“Why Didn’t You Call Me?”
My Grandma Betty was married four times. At her fourth wedding, which I attended at the age of eight, I was instructed not to speak of her middle two marriages to her soon-to-be stepson. He was under the impression that his father, Herb, was marrying a widow (which he was) but in truth, she was a widow and a two-time divorcée. I was far more preoccupied with the giant peach bow on my poufy polka-dot dress, and kept this confidence.
Betty and Herb were married until Betty died. Herb cared for her after she had a debilitating stroke, which struck as she was refinishing a chair while they were getting ready to go to the opera. Before the stroke, they were active seniors. They went to the opera, the symphony, the art museum. They took Elder Hostel trips to Mexico and China.
At my grandmother’s shivah, Herb told the story of how they had met. I already knew that Betty and Herb had met through the Jewish personals. They went on one date and Betty was like, “Let’s do this.” But Herb was a widower in his early sixties–actually a few years younger than Betty. A widower still in the active phase of his senior years is a hot commodity. Herb had received something like one hundred responses to his ad in the Jewish personals. He politely told Betty that he was going to play the field for a while before he made any committments. Betty told him to go fuck himself (this was an exact quote). If he needed to date other women after one date with Betty née Gershowitz Weinstein
Cohn Loeb then he could date them, and not her, thank you very much.
The story I knew was that Herb had pretty quickly hopped to. He found that whomever else he dated from his pool of dozens of available female Jewish active seniors was no match for Betty neé Gershowitz Weinstein
Cohn Loeb, as the world has only known one of those–all four feet eleven inches of her. Herb returned to Betty and apologized for his mistake, and she acquired her fifth and final surname, becoming Betty Sacher. The bride wore red.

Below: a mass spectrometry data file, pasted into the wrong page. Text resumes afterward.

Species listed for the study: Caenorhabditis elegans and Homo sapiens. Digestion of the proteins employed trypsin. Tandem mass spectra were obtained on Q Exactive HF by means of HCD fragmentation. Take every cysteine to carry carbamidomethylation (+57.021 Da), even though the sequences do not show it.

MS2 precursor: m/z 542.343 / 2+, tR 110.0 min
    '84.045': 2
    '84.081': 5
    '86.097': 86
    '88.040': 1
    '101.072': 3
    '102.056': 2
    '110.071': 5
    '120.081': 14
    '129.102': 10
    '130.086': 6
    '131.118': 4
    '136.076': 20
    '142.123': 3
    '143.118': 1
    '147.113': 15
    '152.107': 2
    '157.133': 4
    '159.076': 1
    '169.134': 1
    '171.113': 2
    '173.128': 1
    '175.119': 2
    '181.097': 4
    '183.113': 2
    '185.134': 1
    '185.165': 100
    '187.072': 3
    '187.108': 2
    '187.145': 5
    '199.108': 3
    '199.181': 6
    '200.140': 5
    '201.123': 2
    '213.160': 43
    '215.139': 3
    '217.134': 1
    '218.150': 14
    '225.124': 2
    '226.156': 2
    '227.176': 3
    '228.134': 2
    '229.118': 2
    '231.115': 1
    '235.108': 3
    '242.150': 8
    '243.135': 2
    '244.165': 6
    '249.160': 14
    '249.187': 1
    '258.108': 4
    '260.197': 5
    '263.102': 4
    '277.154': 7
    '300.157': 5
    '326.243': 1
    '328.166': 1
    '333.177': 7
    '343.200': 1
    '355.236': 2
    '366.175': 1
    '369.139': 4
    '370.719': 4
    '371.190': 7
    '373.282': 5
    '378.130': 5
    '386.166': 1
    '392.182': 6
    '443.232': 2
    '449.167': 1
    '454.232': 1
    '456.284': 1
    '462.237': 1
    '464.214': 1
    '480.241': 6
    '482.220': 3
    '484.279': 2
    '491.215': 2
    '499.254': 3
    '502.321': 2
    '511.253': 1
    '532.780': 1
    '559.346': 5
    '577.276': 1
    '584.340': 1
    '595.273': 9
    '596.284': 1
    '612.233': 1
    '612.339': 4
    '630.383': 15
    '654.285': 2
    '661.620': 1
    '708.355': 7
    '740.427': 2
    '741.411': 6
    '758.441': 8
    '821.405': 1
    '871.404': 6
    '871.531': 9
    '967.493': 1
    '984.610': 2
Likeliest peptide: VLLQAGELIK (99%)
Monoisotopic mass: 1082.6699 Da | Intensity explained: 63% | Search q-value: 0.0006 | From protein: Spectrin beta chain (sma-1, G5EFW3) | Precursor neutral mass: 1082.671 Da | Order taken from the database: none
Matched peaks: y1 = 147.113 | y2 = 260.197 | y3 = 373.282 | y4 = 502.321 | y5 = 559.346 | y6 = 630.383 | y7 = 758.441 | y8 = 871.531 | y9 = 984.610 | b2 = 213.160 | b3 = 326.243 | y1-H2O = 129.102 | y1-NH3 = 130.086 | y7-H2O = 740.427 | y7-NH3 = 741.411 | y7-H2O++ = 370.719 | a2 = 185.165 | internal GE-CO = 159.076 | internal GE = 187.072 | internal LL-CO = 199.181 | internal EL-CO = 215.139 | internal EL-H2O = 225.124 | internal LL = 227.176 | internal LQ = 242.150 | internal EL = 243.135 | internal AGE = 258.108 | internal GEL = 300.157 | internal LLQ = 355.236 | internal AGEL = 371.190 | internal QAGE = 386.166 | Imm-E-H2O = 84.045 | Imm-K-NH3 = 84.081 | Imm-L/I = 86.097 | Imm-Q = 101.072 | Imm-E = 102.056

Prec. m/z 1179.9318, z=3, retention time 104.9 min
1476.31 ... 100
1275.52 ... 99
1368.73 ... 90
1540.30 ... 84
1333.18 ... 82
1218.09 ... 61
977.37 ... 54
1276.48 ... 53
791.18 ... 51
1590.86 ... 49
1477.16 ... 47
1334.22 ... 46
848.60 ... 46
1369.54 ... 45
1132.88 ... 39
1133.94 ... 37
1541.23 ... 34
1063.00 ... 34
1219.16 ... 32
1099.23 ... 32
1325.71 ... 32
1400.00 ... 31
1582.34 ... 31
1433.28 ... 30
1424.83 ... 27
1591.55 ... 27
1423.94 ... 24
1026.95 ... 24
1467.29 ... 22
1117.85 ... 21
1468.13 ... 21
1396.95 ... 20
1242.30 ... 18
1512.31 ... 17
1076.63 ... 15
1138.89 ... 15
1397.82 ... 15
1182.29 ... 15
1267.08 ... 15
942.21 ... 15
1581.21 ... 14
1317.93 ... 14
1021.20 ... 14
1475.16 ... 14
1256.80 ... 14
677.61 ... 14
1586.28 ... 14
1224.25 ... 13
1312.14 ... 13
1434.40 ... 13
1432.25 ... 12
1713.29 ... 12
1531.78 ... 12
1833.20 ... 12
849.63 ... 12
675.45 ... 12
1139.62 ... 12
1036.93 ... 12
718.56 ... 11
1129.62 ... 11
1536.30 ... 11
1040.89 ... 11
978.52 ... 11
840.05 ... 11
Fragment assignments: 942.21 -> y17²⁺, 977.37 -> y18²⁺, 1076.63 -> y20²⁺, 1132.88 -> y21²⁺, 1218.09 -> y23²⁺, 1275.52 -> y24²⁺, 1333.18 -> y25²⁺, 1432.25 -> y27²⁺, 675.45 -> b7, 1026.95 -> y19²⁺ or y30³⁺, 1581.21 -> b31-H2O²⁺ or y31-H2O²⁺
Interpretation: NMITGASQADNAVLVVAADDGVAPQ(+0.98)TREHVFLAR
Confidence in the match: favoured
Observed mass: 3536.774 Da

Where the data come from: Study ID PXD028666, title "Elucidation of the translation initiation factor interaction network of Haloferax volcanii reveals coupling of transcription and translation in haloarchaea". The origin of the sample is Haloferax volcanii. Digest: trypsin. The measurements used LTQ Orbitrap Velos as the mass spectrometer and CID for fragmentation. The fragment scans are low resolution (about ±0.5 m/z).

At a family singalong a few years later, their contribution was to sing “Bei Mir Bistu Schein,” a Yiddish song that translates to, “To Me You Are Beautiful,” looking into one another’s eyes. I was a twelve or thirteen. I remember thinking, “Old people can fall in love, too!”
But there was one thing I didn’t know about that story until after Betty died. I assumed that Betty had sat pretty, perhaps on her own personal Jewish personal journey, while Herb, however briefly, played the field. But, Herb told us at her shivah, while they were apart, before he made up his mind, he received a package from Betty. Inside were half a dozen pairs of men’s jockey shorts, on which my grandmother had embroidered the words: “Why didn’t you call me?” (The question mark got its own individual pair of undies.)
“I still wear them,” Herb said, at the shivah. “They’re a little uncomfortable on the tush, but they remind me of her.”
(It just wouldn’t be a story from my family without poignant emotion topped with a soupçon of TMI.)
I have pondered and marveled at that underwear story for over a decade, since I heard it. What a crazy thing to do! It breaks just about every rule. And it worked! He called her.
I have struggled for so long to find the right words in relationships. I have found it so hard to simply say what I think, what I feel, what I want, or what I need, but I am learning, or trying to learn. In a time in which people send photographs of their actual genitalia to people they haven’t yet met, embroidering some underwear seems tame, even quaint. It’s the absurdity of the act that endears me the most, followed by the prescience of somehow forseeing, in the late eighties, what would become a trend of sweatpants that say stuff on the butt.
I try and try to speak my mind, to wear my heart on my sleeve. But there’s also the option, my ancestors remind me, of sewing your emotions across someone else’s tush.